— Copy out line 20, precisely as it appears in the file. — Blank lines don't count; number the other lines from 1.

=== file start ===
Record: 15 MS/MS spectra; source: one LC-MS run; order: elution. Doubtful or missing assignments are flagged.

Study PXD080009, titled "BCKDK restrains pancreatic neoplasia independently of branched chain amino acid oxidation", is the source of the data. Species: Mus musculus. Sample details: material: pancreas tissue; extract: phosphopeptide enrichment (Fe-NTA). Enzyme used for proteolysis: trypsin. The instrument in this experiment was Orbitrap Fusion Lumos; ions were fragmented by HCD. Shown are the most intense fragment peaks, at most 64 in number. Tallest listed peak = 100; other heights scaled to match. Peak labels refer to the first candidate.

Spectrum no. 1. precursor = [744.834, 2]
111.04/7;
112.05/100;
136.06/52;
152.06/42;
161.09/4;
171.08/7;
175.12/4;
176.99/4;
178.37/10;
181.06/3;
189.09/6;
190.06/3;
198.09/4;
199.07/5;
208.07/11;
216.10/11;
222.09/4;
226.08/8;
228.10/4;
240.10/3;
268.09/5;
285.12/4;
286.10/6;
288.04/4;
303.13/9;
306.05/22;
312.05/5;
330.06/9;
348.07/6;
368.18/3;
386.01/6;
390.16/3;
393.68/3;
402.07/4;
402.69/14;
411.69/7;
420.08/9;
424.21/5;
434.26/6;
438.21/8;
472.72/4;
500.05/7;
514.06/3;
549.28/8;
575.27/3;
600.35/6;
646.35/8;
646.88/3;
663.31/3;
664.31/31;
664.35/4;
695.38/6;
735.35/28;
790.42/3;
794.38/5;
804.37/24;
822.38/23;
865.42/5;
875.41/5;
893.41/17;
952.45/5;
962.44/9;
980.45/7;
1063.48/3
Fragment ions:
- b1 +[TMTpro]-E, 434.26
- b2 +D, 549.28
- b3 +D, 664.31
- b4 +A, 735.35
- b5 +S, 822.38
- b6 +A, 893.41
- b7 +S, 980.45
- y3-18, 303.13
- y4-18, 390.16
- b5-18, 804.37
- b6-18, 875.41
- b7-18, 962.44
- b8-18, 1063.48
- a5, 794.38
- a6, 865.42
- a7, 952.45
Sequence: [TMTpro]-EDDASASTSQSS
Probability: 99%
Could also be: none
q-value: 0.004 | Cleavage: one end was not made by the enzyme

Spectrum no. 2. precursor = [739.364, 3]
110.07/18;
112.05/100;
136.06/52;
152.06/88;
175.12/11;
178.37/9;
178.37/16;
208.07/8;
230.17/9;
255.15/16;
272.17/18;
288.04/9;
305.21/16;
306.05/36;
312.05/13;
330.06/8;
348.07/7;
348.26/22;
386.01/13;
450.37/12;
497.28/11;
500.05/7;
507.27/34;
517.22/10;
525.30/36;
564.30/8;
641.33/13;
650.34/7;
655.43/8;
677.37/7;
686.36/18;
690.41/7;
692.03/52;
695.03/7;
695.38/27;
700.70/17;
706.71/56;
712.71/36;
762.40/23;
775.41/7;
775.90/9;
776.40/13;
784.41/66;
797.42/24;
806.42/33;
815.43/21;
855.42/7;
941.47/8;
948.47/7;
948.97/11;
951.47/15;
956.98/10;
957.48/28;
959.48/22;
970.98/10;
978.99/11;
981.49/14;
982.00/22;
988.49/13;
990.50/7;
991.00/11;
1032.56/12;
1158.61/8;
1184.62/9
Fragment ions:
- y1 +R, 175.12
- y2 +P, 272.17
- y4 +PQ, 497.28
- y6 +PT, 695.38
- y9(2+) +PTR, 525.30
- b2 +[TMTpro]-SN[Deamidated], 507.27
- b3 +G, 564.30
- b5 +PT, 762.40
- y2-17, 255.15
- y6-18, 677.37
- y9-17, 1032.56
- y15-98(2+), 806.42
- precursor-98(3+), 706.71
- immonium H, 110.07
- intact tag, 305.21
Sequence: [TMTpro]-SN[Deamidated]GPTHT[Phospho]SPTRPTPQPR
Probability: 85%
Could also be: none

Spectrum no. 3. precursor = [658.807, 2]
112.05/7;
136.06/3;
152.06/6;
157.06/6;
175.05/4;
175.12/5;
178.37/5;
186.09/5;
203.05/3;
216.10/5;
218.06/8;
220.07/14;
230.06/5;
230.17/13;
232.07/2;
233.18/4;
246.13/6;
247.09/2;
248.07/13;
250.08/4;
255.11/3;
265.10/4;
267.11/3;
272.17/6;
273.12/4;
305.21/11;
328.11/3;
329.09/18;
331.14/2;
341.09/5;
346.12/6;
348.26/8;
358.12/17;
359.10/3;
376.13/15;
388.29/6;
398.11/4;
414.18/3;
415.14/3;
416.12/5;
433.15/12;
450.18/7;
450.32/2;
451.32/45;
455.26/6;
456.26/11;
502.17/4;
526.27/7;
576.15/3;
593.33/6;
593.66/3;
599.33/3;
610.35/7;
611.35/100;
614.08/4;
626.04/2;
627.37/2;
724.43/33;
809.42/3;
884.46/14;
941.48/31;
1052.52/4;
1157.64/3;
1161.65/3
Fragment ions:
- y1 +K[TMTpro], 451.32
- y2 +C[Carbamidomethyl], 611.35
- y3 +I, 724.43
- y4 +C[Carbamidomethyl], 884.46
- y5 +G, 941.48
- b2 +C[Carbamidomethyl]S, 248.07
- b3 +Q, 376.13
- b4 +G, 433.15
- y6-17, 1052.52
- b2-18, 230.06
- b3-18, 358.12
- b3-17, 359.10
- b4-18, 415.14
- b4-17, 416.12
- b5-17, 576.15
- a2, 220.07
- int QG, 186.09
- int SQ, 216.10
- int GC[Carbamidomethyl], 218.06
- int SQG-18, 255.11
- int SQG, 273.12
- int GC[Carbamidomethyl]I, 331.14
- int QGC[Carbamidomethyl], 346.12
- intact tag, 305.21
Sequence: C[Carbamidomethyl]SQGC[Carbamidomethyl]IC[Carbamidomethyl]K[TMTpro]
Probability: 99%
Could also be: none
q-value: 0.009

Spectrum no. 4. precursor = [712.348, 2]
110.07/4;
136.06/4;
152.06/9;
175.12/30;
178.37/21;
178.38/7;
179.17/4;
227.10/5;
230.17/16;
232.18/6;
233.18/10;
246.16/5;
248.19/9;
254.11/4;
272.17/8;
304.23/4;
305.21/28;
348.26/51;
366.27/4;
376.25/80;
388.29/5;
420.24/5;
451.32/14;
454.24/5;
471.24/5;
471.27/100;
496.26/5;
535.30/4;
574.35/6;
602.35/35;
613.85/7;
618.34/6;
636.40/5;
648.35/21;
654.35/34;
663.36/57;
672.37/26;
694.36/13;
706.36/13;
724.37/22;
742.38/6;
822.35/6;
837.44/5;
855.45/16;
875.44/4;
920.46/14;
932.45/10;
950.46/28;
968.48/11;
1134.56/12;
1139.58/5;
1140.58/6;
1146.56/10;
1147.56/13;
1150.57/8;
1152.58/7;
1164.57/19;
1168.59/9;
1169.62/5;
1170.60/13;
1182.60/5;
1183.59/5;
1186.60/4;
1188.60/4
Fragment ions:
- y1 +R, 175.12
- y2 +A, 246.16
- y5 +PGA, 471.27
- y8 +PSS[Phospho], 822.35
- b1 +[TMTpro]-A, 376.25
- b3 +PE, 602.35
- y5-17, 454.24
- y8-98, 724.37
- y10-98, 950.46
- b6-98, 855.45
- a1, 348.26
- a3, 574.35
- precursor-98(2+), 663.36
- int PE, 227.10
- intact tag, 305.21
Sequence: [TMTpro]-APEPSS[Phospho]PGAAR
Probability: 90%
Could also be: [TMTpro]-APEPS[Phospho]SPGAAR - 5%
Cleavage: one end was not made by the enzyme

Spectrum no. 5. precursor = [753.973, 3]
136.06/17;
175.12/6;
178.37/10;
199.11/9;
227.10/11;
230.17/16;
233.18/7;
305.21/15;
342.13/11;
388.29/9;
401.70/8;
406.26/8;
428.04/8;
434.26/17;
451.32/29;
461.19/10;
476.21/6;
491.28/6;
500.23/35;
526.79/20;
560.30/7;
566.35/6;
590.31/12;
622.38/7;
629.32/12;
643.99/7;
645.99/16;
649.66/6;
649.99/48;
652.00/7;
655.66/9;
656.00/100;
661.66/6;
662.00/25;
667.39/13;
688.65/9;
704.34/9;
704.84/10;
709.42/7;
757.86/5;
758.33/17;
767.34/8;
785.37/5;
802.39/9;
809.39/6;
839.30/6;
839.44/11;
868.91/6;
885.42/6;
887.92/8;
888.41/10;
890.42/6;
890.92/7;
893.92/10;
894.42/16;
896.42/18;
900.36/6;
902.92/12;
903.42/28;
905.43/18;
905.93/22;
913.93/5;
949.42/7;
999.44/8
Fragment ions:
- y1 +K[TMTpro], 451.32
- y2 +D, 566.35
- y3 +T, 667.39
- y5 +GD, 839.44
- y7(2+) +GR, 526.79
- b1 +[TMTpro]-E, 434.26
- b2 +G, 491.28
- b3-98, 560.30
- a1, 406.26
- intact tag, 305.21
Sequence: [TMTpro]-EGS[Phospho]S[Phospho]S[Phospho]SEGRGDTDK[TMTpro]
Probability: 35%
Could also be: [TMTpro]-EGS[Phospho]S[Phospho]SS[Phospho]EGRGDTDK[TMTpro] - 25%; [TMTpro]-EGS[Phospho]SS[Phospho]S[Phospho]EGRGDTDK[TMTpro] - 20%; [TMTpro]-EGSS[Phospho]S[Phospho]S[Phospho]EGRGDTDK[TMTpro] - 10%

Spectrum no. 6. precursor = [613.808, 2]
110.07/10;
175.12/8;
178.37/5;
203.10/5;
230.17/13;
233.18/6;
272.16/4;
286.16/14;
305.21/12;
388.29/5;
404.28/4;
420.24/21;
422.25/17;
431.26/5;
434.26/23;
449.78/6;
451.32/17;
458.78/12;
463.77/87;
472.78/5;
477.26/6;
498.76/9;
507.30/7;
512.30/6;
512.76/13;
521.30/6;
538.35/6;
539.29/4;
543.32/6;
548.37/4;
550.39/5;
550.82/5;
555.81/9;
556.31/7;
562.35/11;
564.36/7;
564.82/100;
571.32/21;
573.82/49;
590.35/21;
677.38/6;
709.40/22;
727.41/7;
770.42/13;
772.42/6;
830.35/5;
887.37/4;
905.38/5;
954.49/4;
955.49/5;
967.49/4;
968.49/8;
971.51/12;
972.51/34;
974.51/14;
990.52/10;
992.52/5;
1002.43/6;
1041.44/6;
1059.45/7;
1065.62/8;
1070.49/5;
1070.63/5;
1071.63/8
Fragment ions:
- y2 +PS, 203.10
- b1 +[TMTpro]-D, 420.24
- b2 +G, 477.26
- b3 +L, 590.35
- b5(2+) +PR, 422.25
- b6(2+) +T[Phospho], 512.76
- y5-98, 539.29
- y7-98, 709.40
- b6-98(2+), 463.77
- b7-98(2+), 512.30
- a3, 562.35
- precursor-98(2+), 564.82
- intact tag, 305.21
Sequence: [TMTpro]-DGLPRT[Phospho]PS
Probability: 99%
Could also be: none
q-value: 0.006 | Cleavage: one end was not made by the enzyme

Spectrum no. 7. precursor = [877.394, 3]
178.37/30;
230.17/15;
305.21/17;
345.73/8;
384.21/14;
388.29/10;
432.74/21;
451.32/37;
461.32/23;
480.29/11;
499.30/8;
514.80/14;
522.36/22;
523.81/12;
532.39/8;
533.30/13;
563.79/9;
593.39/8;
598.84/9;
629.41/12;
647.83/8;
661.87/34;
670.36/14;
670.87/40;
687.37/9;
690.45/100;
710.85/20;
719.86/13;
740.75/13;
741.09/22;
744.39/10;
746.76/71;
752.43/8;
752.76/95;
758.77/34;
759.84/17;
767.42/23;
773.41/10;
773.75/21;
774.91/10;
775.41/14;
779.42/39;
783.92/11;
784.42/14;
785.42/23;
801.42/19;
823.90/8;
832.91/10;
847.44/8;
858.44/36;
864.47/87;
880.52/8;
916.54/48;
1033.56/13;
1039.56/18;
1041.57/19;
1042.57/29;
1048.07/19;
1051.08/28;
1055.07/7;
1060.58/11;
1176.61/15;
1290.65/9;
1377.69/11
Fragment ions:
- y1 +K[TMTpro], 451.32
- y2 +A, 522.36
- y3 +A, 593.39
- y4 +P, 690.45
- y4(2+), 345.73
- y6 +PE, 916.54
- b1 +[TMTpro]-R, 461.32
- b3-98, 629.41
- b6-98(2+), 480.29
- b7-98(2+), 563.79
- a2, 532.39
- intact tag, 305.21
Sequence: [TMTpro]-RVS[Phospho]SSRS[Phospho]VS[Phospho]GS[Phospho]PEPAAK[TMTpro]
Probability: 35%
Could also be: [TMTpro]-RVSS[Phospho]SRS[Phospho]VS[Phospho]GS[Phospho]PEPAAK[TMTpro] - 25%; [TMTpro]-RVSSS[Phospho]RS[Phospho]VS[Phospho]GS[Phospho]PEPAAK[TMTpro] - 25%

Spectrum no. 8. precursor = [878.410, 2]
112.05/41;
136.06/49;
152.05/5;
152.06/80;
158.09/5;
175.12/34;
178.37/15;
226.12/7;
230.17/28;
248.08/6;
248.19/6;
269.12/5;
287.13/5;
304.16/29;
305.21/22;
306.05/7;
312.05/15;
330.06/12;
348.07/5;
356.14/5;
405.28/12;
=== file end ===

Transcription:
222.09/4;